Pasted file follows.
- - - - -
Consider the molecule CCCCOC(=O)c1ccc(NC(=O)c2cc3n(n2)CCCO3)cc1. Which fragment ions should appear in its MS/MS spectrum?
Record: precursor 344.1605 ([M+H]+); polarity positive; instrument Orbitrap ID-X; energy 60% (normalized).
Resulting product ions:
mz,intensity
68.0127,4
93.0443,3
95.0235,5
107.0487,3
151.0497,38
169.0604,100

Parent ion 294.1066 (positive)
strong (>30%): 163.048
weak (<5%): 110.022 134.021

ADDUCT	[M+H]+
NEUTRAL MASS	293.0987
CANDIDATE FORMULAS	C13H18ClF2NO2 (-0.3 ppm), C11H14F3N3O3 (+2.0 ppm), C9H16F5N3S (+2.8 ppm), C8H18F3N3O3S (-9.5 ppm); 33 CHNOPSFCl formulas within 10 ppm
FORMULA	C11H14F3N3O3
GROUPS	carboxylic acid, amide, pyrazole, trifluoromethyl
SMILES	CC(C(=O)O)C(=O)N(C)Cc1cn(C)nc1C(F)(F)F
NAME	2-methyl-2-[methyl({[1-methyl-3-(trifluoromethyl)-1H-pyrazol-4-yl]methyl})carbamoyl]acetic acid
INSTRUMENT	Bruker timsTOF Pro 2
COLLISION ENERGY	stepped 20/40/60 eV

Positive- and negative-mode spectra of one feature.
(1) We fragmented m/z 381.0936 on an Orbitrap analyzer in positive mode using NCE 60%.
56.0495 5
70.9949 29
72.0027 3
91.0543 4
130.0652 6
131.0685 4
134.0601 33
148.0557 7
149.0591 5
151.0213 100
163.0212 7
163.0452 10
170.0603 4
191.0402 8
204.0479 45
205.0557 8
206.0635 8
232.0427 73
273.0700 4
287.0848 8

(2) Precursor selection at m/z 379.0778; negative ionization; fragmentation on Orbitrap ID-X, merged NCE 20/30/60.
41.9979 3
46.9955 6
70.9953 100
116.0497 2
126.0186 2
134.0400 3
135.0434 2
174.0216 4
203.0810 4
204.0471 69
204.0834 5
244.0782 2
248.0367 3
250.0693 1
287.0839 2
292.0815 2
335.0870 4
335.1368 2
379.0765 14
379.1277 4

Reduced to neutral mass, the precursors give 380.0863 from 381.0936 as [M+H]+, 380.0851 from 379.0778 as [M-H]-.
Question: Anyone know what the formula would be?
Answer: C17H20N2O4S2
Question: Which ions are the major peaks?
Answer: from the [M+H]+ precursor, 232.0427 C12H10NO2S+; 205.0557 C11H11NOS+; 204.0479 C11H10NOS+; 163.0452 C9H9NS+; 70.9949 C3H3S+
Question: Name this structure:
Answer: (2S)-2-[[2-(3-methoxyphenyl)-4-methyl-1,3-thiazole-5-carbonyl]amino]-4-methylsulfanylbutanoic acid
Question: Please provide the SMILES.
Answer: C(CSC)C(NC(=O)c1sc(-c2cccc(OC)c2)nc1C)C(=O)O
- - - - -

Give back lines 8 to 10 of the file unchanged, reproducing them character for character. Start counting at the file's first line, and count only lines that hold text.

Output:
107.0487,3
151.0497,38
169.0604,100